We opted to work with our surrogate again and she so graciously obliged us by waiting. We suffered through living in a cold basement at my in-laws until the third week of January, in which I was out of town for work and then on the way to India. On the way home from my work trip, I cracked a molar in three places but there was no time to get it fixed; I had to suffer through the pain until we returned home from India. And of course, I came home with a brutal cold on top of it all. Regardless of how I felt, we were India-bound and it was very exciting! As much as we dread the travel to India, we looked forward to a fresh start.
That morning we awoke to an email from the doctors in India that our surrogate was sick and they could not do the transfer. They promised to sort this out when we arrived, so we flew to Mumbai, disappointed that this would mean more waiting. This was our black cloud rearing its ugly head! Nothing seemed to go smoothly for us; there was always a problem. Fortunately our thaw media had arrived so we were ready to go when this could finally happen. Travel to India was smooth, despite being sick with a wicked head cold and suffering through a cracked tooth. We travelled through Germany this time and were fortunate the weather held up and our flights went as scheduled.
This time we opted to stay in Juhu Beach. This area was highly recommended to us by many people. It is not at all a convenient location in proximity to the doctors’ office and the hospitals, but it has a resort feel and you can walk the beach area and shop the local trendy streets. Amit had booked this for us and took special care to ensure we had everything we needed. We had an ocean view room and a bathtub! The bathtub is my must have, and these are rare to find in Indian hotels. Shortly after we settled into our room in Juhu in the wee hours of the morning, we had a visitor…Amit!! It was so great to see him, like seeing an old friend. He joked with Mark in typical guy fashion about who is losing the most hair and we had a great visit, albeit a short one.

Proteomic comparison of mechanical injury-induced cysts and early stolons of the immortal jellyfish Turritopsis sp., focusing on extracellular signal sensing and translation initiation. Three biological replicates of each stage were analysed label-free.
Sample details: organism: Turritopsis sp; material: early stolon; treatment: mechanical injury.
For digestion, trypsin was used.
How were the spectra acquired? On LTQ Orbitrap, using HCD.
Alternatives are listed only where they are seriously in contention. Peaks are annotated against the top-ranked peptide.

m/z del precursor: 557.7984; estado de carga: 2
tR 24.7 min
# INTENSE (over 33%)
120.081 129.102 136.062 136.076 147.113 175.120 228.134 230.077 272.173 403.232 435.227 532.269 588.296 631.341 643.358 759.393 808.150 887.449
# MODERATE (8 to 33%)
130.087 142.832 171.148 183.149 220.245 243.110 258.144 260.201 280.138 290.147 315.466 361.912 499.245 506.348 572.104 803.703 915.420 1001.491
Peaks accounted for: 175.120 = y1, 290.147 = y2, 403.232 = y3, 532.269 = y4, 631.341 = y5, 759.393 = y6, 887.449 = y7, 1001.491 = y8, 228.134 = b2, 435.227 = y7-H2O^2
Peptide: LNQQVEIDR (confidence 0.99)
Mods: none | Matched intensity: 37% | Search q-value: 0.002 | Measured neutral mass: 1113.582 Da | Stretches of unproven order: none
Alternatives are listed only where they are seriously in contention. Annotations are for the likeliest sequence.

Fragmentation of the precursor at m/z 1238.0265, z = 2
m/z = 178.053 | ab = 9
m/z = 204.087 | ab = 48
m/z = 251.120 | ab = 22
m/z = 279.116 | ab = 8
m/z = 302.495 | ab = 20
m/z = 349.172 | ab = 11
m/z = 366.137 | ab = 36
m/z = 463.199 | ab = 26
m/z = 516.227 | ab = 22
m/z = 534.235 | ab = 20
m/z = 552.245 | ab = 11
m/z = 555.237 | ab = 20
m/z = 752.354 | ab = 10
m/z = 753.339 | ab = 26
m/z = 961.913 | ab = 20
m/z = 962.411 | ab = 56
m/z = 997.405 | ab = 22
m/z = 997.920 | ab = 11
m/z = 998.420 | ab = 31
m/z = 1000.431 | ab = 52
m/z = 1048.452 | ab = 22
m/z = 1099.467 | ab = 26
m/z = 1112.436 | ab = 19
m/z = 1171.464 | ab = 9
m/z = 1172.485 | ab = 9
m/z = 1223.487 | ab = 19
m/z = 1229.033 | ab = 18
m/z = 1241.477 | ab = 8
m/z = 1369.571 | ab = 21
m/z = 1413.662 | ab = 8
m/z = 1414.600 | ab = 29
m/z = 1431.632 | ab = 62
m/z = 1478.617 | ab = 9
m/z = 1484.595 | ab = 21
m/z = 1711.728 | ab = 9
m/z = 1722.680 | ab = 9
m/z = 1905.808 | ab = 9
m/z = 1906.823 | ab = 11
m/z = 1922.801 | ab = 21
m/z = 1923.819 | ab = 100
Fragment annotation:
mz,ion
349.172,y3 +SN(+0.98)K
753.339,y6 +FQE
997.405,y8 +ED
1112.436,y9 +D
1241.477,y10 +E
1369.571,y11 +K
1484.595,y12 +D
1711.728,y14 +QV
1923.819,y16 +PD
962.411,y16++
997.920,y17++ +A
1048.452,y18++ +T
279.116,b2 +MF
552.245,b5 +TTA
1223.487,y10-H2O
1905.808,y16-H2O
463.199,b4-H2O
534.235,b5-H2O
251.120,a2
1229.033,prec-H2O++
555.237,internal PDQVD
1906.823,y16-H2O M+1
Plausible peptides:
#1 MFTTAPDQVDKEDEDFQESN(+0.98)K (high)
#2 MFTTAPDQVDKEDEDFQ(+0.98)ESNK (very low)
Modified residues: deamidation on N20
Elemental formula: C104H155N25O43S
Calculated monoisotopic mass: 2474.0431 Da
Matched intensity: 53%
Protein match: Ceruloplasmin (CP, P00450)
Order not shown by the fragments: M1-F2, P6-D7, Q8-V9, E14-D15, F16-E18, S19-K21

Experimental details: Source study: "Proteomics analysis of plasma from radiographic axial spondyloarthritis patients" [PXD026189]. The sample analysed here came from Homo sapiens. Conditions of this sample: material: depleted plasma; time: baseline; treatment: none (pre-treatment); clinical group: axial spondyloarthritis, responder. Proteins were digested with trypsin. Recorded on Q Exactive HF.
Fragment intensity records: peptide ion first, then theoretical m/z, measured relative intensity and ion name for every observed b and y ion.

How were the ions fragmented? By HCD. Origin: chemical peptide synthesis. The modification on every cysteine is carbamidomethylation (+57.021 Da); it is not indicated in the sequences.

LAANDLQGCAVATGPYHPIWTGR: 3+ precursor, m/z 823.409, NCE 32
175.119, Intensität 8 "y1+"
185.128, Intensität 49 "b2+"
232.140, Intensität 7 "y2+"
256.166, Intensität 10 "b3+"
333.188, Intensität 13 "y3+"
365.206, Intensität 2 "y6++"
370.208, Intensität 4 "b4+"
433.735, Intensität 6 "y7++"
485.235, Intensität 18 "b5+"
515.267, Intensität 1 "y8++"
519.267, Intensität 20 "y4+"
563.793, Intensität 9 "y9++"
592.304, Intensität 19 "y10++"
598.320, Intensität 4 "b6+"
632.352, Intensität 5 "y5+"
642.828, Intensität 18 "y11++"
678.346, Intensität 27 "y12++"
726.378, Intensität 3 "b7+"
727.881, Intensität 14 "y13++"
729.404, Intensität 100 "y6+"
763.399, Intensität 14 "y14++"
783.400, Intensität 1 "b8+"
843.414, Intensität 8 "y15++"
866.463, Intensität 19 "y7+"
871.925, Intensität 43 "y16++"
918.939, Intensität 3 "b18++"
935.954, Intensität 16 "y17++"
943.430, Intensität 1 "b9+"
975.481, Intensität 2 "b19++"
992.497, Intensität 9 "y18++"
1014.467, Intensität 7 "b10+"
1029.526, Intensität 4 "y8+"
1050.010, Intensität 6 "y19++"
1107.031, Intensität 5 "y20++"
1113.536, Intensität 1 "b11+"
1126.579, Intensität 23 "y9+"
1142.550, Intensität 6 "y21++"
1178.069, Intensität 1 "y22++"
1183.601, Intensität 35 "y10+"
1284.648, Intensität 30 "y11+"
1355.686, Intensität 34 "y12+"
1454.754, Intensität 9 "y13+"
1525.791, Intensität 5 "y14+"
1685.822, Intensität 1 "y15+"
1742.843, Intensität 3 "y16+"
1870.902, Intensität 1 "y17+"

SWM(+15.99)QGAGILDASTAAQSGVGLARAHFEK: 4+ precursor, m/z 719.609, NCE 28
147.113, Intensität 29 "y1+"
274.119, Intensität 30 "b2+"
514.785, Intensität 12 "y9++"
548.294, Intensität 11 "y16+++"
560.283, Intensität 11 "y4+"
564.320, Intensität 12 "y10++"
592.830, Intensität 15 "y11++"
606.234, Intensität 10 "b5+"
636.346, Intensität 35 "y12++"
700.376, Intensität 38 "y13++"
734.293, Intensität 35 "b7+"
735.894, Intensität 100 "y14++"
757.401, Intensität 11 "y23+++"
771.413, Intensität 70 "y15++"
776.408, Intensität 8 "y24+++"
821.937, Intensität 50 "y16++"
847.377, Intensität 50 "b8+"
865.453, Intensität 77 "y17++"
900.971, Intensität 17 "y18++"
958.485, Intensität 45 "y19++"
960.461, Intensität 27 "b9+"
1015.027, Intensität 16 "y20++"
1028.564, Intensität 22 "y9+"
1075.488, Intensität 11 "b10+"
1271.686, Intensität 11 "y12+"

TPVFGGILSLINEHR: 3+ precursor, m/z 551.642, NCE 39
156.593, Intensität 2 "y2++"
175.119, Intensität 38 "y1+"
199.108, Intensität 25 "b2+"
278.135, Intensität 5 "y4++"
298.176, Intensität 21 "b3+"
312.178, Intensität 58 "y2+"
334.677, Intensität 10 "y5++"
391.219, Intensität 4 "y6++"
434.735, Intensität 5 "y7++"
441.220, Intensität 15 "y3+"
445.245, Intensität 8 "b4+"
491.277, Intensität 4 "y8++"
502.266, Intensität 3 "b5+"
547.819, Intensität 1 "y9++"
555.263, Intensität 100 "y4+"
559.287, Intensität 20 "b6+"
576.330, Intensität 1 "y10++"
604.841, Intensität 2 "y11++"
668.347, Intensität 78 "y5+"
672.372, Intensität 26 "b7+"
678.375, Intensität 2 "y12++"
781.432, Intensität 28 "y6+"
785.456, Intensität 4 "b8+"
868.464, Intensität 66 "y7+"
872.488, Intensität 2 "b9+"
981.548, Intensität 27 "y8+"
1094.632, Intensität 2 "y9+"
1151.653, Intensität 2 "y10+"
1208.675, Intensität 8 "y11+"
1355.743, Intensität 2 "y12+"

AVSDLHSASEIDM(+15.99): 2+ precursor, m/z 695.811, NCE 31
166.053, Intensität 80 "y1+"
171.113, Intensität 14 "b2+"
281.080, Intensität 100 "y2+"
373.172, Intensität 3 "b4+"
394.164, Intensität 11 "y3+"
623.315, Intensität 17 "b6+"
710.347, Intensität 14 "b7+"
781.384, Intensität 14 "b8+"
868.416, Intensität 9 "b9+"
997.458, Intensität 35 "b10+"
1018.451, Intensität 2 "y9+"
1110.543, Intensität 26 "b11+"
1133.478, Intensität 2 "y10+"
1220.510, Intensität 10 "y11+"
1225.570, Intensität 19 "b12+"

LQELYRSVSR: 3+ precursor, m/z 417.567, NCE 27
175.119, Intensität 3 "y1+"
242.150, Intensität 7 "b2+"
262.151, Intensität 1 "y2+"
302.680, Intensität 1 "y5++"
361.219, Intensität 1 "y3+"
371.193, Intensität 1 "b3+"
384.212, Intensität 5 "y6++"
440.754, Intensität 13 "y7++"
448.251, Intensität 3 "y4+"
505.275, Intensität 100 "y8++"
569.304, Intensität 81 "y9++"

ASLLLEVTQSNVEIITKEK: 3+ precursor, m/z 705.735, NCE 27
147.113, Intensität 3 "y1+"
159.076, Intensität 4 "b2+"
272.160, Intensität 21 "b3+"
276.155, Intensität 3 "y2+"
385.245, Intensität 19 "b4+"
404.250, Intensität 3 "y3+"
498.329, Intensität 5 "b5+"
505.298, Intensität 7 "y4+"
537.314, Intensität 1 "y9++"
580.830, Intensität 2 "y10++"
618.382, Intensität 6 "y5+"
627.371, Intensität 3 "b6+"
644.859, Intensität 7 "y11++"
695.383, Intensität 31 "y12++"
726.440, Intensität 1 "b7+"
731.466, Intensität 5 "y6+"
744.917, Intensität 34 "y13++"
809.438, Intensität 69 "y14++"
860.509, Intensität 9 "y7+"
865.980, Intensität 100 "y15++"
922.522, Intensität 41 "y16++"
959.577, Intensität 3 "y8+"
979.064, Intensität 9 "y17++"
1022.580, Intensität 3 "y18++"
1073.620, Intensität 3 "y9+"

The next day we met up with the doctors, Ajit was excited to see us again, and we felt at home, knowing our way around the doctors’ office and seeing familiar faces. We spent a considerable amount of time with the doctors and decided to switch our surrogate to expedite the transfer. Our previous surrogate was running a high fever and undergoing some testing. We hoped she was ok and it was not an easy decision to make the change. We flipped through surrogate files and had the opportunity to meet a gorgeous gal in person on the spot. She was spunky, not shy, and her smile lit up the room. She made it easy for us and we decided she was the girl for us. We planned to all meet the next day to do the legal paperwork and we really looked forward to seeing her again and meeting her husband.
Ajit’s driver took us back to Juhu. It was a long one-hour drive. We decided to spend the rest of the day by the pool and relax a bit. I enjoyed the super-sized hot tub and then slipping into the cooler water of the pool. The hotel was really quiet and our view of the Arabian Ocean was fantastic. We spent hours watching the kids play soccer and cricket on the beach, and were amazed how Indians dress at the beach. Most men were in business attire and the women were in full saris. This was a very different view of people on the beach than we were used to. We had a light dinner at the hotel and snuggled in to watch tv and catch up on some much needed sleep. Tomorrow was an exciting day and we needed to be well rested.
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Originally published on The Seattle Lesbian